Inside Oculus’ Quest to Design an Invisible VR Controller

In Game News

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DECEMBER 22 IS the perfect time for getting some last-minute things done at the office, maybe finishing up holiday shopping.

If you’re feeling particularly brave, you might even fight your way through airport crowds to visit your family. On December 22 in 2012, though, Nirav Patel was in China.

A couple of months before, the young engineer had left Apple for a little company called Oculus, and now he was checking out production facilities that could help manufacture his new employer’s virtual-reality headset.

Nirav being Nirav, he had a pocket notebook with him, and on this particular Christmas Eve Eve Eve, he sat down and started drawing.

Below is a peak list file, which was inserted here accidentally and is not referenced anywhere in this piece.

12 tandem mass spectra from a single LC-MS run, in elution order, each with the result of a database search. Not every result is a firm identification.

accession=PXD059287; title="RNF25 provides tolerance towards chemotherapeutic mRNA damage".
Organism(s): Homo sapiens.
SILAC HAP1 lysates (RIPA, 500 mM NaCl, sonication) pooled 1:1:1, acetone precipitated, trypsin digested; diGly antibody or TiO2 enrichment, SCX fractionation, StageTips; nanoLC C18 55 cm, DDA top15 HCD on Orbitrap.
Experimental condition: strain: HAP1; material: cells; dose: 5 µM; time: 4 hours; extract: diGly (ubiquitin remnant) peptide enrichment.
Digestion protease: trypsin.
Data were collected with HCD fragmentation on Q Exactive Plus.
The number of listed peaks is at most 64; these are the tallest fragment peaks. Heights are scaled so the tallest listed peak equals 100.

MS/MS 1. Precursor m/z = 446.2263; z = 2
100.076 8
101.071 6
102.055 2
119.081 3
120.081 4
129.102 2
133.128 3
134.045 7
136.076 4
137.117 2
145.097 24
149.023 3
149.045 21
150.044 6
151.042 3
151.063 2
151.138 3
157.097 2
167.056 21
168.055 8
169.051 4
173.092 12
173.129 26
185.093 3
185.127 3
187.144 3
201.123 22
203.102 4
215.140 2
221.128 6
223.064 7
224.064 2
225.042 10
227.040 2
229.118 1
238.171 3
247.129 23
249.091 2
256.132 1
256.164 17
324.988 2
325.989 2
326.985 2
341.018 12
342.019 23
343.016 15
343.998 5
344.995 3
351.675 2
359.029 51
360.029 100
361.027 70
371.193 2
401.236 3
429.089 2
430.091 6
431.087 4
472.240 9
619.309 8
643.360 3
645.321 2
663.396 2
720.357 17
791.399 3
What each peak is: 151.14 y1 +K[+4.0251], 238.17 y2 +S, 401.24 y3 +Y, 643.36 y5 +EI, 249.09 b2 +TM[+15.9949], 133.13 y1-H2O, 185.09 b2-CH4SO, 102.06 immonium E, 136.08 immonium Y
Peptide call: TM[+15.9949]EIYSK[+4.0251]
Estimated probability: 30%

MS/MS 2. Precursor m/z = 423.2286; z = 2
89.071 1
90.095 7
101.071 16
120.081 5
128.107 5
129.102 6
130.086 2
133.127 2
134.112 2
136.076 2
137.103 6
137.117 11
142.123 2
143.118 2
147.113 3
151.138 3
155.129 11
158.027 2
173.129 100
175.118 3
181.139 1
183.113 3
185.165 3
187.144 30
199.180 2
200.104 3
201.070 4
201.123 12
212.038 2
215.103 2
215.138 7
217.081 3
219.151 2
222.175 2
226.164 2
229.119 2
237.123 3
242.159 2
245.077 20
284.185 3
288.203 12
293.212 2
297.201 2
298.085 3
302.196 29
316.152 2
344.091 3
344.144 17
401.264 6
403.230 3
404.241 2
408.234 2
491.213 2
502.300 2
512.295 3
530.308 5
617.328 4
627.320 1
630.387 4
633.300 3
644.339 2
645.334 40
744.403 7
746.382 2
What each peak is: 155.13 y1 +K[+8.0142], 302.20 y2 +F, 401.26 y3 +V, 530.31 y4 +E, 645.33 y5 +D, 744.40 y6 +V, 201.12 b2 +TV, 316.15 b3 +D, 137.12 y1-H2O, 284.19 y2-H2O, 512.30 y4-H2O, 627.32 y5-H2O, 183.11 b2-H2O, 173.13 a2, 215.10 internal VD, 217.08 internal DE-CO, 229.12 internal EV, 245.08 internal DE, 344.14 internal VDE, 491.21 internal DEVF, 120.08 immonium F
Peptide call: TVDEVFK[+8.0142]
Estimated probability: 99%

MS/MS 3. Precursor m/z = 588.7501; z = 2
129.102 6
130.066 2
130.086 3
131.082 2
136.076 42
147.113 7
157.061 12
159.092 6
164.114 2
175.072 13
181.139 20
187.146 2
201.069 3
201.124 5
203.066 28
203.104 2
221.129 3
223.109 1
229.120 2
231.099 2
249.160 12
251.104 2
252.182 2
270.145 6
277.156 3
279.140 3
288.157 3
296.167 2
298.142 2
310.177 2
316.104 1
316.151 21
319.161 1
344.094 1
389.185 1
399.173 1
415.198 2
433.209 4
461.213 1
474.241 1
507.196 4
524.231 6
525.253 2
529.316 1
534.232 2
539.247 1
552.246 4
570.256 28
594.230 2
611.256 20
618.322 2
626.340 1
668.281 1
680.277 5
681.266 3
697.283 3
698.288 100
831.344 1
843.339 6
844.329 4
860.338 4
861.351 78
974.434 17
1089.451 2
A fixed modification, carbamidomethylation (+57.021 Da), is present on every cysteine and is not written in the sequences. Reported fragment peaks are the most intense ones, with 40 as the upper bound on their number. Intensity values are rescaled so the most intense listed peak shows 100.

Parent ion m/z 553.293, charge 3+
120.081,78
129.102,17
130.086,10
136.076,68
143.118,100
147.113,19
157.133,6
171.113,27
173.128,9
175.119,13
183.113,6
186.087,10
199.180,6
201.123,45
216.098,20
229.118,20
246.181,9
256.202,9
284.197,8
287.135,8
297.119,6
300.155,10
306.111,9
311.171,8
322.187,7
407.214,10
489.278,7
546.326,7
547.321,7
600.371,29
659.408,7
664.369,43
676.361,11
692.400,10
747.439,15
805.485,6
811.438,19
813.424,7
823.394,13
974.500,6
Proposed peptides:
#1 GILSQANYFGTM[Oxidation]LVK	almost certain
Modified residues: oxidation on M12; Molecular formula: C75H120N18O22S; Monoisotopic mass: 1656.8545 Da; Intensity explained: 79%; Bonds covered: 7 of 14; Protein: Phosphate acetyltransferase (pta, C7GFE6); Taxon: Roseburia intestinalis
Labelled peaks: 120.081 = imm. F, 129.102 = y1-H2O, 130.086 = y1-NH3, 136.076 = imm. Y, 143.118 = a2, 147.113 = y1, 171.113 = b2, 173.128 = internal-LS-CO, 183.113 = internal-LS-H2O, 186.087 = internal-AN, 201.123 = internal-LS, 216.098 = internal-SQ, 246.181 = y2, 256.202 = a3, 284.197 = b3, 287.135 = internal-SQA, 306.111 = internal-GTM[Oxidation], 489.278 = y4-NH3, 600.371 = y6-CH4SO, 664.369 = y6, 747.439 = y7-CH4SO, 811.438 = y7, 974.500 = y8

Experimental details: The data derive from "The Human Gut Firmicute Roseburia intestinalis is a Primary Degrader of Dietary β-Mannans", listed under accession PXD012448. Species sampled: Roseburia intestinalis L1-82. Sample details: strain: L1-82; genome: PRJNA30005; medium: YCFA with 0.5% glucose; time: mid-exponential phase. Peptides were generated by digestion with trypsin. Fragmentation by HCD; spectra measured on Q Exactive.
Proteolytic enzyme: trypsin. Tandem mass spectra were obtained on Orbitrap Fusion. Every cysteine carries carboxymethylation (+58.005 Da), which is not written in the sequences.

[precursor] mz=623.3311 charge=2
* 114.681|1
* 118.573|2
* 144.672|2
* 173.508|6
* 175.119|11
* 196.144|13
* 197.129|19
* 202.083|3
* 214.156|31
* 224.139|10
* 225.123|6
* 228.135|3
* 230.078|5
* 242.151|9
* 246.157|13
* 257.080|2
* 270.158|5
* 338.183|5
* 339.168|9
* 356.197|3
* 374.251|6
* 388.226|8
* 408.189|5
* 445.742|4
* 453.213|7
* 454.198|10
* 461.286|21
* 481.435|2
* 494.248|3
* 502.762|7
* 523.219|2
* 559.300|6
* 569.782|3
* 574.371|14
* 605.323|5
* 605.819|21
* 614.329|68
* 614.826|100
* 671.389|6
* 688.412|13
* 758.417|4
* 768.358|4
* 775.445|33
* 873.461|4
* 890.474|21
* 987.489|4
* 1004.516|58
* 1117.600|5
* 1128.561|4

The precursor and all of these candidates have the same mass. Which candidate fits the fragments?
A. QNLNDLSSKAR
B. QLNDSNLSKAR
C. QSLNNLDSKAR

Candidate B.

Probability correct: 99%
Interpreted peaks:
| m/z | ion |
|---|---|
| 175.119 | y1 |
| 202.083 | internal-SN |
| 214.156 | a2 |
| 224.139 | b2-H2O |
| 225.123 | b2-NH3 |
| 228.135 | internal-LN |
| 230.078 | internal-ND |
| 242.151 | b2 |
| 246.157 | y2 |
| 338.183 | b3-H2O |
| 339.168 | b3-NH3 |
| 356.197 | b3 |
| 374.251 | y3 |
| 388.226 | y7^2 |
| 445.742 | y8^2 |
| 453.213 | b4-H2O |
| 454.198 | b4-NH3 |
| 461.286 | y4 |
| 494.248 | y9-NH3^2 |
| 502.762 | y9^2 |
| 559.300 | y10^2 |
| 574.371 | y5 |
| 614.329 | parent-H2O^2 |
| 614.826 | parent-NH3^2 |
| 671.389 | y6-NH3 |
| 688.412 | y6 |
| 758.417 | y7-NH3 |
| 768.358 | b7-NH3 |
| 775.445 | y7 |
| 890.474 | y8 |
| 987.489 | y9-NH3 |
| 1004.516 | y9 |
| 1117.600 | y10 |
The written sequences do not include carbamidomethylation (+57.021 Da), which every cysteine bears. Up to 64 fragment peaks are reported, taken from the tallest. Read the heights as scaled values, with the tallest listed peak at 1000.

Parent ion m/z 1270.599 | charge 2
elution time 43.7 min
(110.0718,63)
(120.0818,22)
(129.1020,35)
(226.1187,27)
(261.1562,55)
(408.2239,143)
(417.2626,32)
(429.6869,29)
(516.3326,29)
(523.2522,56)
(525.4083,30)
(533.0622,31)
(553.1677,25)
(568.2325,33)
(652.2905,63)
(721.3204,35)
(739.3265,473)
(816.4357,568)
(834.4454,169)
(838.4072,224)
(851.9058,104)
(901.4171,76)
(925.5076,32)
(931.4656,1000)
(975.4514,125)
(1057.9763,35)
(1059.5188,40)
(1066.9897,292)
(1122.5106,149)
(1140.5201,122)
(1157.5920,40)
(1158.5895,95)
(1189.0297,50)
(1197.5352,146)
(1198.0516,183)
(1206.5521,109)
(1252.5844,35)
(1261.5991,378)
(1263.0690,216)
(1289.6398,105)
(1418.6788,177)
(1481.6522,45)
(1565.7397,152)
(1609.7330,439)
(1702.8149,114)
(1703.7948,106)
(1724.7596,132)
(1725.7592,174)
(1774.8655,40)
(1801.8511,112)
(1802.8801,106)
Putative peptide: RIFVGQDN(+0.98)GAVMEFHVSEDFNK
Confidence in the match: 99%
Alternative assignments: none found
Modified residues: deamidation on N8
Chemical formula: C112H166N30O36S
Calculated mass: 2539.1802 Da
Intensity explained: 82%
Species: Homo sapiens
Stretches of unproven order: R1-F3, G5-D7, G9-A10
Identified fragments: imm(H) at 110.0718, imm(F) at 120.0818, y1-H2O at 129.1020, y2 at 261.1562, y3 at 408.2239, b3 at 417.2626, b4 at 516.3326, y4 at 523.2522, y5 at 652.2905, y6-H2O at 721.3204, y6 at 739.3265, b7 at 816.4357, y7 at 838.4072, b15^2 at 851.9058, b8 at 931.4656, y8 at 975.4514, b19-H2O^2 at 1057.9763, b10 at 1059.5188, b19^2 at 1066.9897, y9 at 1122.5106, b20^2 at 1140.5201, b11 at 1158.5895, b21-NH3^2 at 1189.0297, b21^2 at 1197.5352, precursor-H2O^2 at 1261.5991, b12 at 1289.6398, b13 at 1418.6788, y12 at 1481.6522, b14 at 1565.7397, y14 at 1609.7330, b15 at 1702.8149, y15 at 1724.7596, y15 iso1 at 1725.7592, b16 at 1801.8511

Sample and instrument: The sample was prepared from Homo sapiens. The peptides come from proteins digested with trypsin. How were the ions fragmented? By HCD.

Soon, he had sketched out two different views of the same object. From the top, it looked like a lima bean. In profile, it was the spitting image of a cyborg walrus with a tiny chef’s hat on.

Scribbled around the drawing were annotations describing the various buttons and shapes festooning the object—“jog/scroll,” “vibe motor,” “piezo element,” “clicking analog”—and at the top of the page, in a space marked Project, Patel wrote the word “Controller.”

As long as Oculus was making a VR headset, he reasoned, the company might as well think about the best way to play games in that headset.

Nearly four years later, Oculus has produced a pair of devices that share some key features in common with Patel’s sketch.

But the Oculus Touch, which goes on sale today, is much more than a set of controllers—they are, in effect, your hands.

And by being your hands, they provide the first glimpse of what virtual reality is fast becoming: a social universe.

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